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Easy Fish Chowder
Alice Henneman, MS, RD, UNL Extension in Lancaster County
MyPyramid.gov recommends including fish in our meals more often. If your experience with preparing fish is limited to fixing fish sticks, here's a hearty fish chowder recipe that is easy to throw together. It also adds to your vegetable servings plus provides a generous amount from the milk group.
Easy Fish Chowder
- 2 cups reduced-sodium chicken broth
- 1 tablespoon trans-fat free margarine
- 1/2 cup finely chopped onion
- 2 medium potatoes, peeled and diced into 1/2" cubes
- 2 medium carrots, peeled and chopped into slightly smaller pieces than potato cubes
- 1 pound boneless, mild-flavored fish fillets, such as tilapia or haddock, cut into 1-inch pieces. (Thaw fish overnight in the refrigerator, in its original package and on a plate on the bottom shelf.)
- 1/4 teaspoon dried leafy thyme, crushed
- 1/4 teaspoon black pepper
- 2 cups milk, low fat or fat-free
- Salt, to taste
- Add chicken broth, margarine, onion, potatoes, carrots, fish, thyme and pepper to a large saucepan. Cover and bring broth to a boil over medium heat.
- Reduce heat and simmer, covered, until the vegetables are tender and the fish flakes easily with a fork, about 10 to 12 minutes.
- Add the milk. Cook chowder over medium heat, uncovered and stirring occasionally. Heat until the chowder begins to bubble and is heated through.
- If desired -- add salt, to taste.
- By having the onion, carrots, potatoes and fish the different sizes listed in the recipe, it's possible to add them at the same and let them cook together. In the meantime, you're free to set the table, make other parts of the meal or sit down and enjoy a cup of coffee or tea!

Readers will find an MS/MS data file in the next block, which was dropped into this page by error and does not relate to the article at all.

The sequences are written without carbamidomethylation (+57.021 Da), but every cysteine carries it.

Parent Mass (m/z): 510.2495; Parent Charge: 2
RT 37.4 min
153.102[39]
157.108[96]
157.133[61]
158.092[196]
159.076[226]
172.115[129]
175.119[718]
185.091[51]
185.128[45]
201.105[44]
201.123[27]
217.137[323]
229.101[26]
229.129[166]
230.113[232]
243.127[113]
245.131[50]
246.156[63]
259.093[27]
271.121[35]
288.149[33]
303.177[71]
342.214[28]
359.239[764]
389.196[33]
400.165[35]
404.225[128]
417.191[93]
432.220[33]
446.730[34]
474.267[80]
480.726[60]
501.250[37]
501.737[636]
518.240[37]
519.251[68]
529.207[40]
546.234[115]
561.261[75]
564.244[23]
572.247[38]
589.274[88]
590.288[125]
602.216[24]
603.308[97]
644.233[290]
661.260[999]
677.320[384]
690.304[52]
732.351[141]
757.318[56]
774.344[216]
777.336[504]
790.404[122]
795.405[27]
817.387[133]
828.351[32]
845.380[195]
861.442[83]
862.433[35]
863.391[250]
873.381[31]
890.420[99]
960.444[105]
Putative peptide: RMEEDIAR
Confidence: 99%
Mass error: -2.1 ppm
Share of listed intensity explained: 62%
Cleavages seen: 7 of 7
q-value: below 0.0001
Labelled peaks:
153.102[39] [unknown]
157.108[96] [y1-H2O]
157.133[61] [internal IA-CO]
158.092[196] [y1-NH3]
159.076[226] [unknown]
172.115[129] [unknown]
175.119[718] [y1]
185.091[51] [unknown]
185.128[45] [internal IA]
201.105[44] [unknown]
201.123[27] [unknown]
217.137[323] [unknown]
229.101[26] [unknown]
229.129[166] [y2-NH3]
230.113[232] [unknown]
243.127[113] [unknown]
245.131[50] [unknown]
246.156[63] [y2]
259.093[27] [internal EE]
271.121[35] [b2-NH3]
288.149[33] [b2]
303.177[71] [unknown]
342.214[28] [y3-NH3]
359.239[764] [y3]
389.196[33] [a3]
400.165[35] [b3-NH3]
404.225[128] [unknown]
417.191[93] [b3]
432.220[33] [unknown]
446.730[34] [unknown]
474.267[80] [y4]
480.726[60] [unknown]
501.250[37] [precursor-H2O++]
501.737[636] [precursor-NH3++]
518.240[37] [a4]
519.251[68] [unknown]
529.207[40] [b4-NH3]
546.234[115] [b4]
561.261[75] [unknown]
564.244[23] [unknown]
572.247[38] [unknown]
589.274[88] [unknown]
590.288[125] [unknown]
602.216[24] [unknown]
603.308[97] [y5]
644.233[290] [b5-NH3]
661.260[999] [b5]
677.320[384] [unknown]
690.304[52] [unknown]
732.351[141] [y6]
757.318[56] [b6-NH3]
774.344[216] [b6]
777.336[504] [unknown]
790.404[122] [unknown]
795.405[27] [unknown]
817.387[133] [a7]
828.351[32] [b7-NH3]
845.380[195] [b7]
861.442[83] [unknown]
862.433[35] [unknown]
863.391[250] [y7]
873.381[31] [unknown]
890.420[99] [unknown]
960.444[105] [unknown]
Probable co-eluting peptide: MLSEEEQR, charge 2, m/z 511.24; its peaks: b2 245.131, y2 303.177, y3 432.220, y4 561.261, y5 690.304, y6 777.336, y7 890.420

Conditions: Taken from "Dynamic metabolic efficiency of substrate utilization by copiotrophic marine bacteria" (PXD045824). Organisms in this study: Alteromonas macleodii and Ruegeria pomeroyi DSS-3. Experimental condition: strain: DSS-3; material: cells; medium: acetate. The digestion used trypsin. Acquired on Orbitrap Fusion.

- Lifing the lid to peek into a pan releases heat, making the food take longer to cook. Using a see-through lid will help you monitor your chowder is simmering away successfully. If you've ever wished your pans had see-through lids, consider buying a "universal pan lid" with a see-through section to use with all your pans. For more information about universal lids, visit the Time-Saving Tools pages.
- Crushing the thyme just before using it will release added flavor. An inexpensive mortar and pestle works well for this. Or, crush the thyme between your fingers or in the palm of your hand. Likewise, using freshly ground black pepper will add the most flavor to your recipe.
- Transfer any leftover chowder to shallow containers, making sure chowder is no more than TWO inches deep. Refrigerate promptly. You can place loosely covered foods in the refrigerator while still warm; cover when food is completely cooled. When serving soup a second time, reheat it until it's steaming hot throughout, at least 165 F. For best safety and quality, eat within a day or two.